The local CV is calculated using the principle of triangulation which uses the differences in LATs across unique groups of 3 mapping electrodes (triads) and their interelectrode distance (Kojodjojo et al., 2005). This approach provides accurate estimates of velocities in areas of just a few mm (Badger et al., 2009), but assumes planar propagating wavefronts (Cantwell et al., 2014). Triads were only chosen between concurrent recordings within the same kernel to avoid any inter-beat variability of wavefront propagation. The minimum interelectrode distance between any pair of electrodes in a triad was constrained to be greater than the registration error.

Detection and Evaluation of Left Atrial Wall Intensities From LGE-CMRI

Raw absolute LA wall image intensities were extracted from the LGE-CMRI image as the maximum voxel intensity along a 3 mm inward-facing normal from the segmented epicardial surface.

Left atrial wall LGE-CMRI intensities are acquired in arbitrary units and their average brightness and dynamic range varies between images, even between multiple scans of the same subject. Local gadolinium uptake was quantitatively evaluated through two intensity normalization techniques: (1) Normalized intensity (NI) is calculated from the raw intensity by subtracting the mean intensity of the LA blood pool and dividing by the standard deviation (SD) of the blood pool voxels (Kolipaka et al., 2005; Fukumoto et al., 2016) Image Intensity Ratio (IIR) is calculated as the ratio of raw intensity values and the mean intensity of the LA blood pool (Khurram et al., 2014). Both these metrics convert the raw intensities to quantities which can be compared, and are routinely utilized in LA scar-mapping with LGE-CMRI (McGann et al., 2011; Khurram et al., 2014; Fukumoto et al., 2016). The mean and SD of the blood pool were calculated by shrinking the segmented epicardial surface by 5 voxels (3 mm). The average NI or IIR value on the area enclosed by each triad of transformed electrode positions was then calculated (Ali et al., 2014). A representative map of NI on the segmented surface is shown in Figure 2C.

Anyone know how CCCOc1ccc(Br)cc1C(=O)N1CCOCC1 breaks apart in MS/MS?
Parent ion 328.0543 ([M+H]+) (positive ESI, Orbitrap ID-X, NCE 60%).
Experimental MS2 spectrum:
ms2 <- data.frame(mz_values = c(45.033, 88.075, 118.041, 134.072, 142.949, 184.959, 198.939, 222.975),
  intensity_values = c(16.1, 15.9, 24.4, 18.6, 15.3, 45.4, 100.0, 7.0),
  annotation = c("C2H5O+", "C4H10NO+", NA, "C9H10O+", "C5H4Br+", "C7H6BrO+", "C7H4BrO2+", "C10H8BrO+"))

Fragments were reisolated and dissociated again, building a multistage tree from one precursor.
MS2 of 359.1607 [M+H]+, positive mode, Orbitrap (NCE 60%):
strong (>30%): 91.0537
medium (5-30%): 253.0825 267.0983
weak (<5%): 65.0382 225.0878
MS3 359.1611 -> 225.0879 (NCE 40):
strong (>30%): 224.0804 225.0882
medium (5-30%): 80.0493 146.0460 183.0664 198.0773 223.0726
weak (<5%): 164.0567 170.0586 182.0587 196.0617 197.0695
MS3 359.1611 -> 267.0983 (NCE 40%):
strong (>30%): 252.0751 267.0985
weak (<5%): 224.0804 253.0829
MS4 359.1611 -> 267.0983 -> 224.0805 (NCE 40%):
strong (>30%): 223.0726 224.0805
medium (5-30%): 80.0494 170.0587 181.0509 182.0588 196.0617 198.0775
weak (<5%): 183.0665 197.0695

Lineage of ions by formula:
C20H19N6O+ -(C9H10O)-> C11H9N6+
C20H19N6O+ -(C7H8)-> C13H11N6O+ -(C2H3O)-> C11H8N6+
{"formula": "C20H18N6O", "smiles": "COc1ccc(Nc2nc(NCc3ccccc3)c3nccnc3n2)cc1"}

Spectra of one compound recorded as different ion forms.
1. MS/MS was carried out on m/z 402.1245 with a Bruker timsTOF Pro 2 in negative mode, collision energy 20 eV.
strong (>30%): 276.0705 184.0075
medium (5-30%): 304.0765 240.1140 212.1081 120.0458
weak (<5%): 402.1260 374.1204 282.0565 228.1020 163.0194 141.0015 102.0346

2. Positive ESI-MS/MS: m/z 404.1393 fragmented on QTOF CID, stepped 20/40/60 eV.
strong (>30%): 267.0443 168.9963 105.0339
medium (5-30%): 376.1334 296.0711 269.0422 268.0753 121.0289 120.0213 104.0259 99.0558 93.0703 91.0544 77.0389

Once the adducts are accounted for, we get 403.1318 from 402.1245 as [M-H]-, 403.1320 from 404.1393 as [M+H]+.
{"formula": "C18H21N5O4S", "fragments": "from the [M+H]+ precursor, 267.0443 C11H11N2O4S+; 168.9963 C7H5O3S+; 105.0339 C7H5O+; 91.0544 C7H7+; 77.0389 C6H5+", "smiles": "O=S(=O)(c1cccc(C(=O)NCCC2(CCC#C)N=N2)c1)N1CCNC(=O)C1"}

Reproducibility

A sub-group of two patients had two pre-ablation LGE-CMRI scans, separated by 2 weeks. Segmentation, registration and construction of the LA scar map were performed independently on each image. A single EAM dataset was used per patient for determining association. The data from each scan were included in the statistical analysis as separate datasets. If the image processing and registration methodology is reproducible, the estimated association should not be significantly different between the two scans of the same patient.

Statistical Analysis

Continuous variables are given as mean ± SD; categorical variables are given as percentages. A linear mixed-effects model was used to characterize the relationship between LA wall intensity, using either NI or IIR, and CV. Likelihood-ratio tests were used to compare if models, fit by maximum likelihood, were significantly different. The inclusion of CL did not significantly improve the model fit and was excluded from the final model.

A multilevel model was used to characterize the relationship between LA wall intensity and CV. Multilevel models provide a mechanism to account for, and quantify, variation in model intercepts and slopes across patients and cycle lengths. The association between normalized intensity, I, and CV, V was modeled as

V i j k = ( β 0 + u j + v k ) + ( β 1 + β 2 j ) I i j k + ε i j k

where β0 is the overall intercept, and uj and vk are random effects associated with patients and cycle lengths. β1 captures the effect due to intensity and is the primary parameter of interest in this study, representing the overall association between CV and intensity across all patients and cycle lengths. The β2j values represent per-patient random slopes; that is, the patient-specific deviation from β1. Likelihood-ratio tests were used to compare if models, fit by maximum likelihood, were significantly different. The model reported here was statistically significant (p < 0.001) compared to all other simpler models without random intercepts or slopes. The inclusion of a random slope for cycle length did not significantly improve the model fit.